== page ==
In between jolly recollections of how good a time they had “in Africa” and periods of wide-mouthed awe at the beauty of Hadza lifeways, Gustin and Saladino do some considerable work to establish how “natural” and “primitive” the Hadzabe are. We are told that “this tribe has been more-or-less unaffected in their way of life for the last 50,000 years,” and that “they don’t want to transition to a more civilized way of life.” Saladino, for his part, repeatedly states that “the Hadza are the closest thing we have to a time machine.”

After all of this talk, the Hadzabe have been rendered so intrinsically alien that Gustin and Saladino (both doctors, I will remind you) make some astounding statements. “Infant mortality,” says Saladino, “is higher, as it is among other species. Chimpanzee, bonobo mortality, I believe, is higher. I think we just have to accept, though it’s a bit of an uncomfortable notion for me, that ‘wild’ humans may have higher levels of mortality.”

Gustin agrees, telling listeners: “Yeah, this is the truth that nobody likes to talk about . . . that it is normal for mammals to not have 100% of their infants survive into adulthood. And we’ve created an environment where our expectation of that [low infant mortality] is now normal, so when we’re confronted with anything that butts up against that, then . . . we can’t mentally grapple with it.” He later adds, “I don’t know if [the Hadzabe] would trade 100% success to live into adulthood to live a more Western lifestyle.”

To listeners, the message is: The Hadza people are apparently so irreconcilably different to us that the high rates of infant mortality shouldn’t be cause for outrage. In fact, it’s impossible for them to live their lives and have nearby, quality healthcare at the same time.

Later in the podcast, Saladino makes another telling comment. “When I left the tribe,” he says, “they said [to me], ‘When you come back, you’re welcome, but bring us ugali [a staple food made from maize meal].’ And in my mind I thought, ‘I’m not going to bring you ugali. I’ll bring you more arrowheads!’”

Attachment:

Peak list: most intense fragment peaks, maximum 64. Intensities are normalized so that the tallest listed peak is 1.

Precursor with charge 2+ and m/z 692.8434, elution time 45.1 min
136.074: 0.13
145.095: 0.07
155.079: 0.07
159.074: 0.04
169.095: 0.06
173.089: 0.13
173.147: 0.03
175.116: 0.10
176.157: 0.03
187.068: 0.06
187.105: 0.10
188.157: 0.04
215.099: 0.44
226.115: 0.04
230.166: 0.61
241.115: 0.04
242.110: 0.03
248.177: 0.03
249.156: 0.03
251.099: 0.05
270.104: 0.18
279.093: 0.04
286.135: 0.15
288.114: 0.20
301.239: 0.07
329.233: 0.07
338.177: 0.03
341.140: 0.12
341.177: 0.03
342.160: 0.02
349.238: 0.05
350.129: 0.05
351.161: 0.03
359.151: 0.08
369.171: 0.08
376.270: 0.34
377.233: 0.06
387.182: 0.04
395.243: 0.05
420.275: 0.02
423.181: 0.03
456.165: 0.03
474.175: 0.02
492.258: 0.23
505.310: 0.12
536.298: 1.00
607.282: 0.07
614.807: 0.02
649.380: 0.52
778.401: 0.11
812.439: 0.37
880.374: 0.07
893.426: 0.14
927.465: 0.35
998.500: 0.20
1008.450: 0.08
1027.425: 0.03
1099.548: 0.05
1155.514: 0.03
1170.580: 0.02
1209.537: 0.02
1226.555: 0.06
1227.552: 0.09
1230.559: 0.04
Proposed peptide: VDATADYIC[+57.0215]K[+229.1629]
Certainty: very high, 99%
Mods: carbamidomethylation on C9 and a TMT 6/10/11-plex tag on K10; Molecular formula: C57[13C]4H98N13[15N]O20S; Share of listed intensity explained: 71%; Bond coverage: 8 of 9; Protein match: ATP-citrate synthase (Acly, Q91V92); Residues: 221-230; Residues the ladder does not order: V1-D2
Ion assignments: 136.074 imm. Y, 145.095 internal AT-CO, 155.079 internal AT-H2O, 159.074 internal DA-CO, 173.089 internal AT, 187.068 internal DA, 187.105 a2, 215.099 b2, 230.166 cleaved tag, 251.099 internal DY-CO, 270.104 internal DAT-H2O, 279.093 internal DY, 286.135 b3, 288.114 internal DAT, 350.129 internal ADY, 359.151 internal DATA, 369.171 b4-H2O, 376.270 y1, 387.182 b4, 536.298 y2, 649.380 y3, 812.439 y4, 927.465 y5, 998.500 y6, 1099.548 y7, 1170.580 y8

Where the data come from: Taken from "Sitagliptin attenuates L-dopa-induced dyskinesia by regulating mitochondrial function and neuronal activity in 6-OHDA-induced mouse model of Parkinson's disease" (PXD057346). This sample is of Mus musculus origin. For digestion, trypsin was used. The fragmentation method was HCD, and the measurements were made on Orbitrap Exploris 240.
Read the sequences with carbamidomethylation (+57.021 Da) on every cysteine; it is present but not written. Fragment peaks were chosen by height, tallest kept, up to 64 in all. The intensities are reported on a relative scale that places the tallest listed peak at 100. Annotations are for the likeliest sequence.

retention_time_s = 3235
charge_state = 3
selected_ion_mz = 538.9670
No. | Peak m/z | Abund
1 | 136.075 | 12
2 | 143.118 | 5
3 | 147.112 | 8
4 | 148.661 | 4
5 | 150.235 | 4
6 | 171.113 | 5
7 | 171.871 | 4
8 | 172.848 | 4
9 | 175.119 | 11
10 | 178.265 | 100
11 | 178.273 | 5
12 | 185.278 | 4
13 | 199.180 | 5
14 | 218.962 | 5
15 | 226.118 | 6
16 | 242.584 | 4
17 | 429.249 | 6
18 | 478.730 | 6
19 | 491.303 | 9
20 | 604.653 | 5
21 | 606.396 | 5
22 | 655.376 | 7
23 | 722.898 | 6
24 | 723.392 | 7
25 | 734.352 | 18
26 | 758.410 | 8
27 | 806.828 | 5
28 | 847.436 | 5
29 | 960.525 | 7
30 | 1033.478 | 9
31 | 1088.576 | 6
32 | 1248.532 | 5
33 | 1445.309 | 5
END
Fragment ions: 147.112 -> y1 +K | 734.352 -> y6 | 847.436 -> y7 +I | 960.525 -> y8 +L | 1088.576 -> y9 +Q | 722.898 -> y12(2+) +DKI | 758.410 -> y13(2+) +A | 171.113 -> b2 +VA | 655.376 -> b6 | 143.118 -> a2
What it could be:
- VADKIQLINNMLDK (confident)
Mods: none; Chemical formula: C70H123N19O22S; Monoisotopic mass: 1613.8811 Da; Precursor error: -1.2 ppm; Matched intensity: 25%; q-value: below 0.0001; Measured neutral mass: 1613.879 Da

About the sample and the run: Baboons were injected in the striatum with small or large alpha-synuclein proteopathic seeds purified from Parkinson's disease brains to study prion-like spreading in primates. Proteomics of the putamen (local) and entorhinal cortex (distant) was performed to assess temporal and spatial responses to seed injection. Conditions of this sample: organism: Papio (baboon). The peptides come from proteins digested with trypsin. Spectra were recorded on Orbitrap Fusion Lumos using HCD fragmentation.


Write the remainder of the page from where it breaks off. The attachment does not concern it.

Here, the message is: The Hadzabe are deserving of our help insofar as they support our business interests (i.e., as long as they eat virtually only meat). If they request maize meal, I’ll leave them to the luck of the hunt instead.

Do no harm, indeed.

Before the episode reaches its end, Gustin and Saladino assure us that they are already working on ways to ensure the Hadza people will be hunting and gathering into the foreseeable future. This will be accomplished by “creating some sort of fund … [to] protect their natural habitat,” Gustin says. How will it be paid for, you may ask? More tourism, of course. After all, as had been mentioned earlier on, “without tourism, [the Hadzabe] would’ve been wiped out completely by now.”

On the contrary—the toxic effects of unscrupulous tourism on the Hadzabe have been well-documented. In the same breath with which they offer aid, however, Gusin and Saladino raise the prospects for further commercialization, including a TV show and a baobab product. In fact, the webpage hosting their chat is only a couple of clicks away from each of their product lines; any exit from Lake Eyasi will be through the gift shop.

As I said before, I typically don’t engage in Hadza arguments on the Internet. No doubt, before the ink has dried on the sordid example of Gustin and Saladino, a new grifter will be rumbling up the Rift Valley escarpment with a new interpretation, entering into the longstanding tradition of representing the Hadzabe in whatever way they see fit, leaving the fallout to the Hadza people themselves to deal with. If there is one commonality in this forty year scam, it is this: again and again, the value of the Hadzabe has been directly related to how valuable they can be to outsiders—how they entertain us, how they can heal our diseases, even how much carbon their homeland can sequester. When, I wonder, will the Hadzabe simply be allowed to exist by virtue of them being human? Not as stand-ins for ancient humans, but as our contemporaries: full, complex, and coeval?

The answer lies in representation: dispensing with totalizing views of the timeless, click-speaking, hunter-gatherer, and allowing for other histories and realities which may serve the Hadza people better. This kind of representation lies beyond the intervention of outsiders (including me), and can only be created by Hadzabe themselves. The only representation is self-representation. Everything else is a fad.

Further Reading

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In his new book, the Ugandan academic Mahmood Mamdani argues that breaking cycles of violence requires collective action. He finds hope in the unfinished project of South Africa’s anti-apartheid struggle.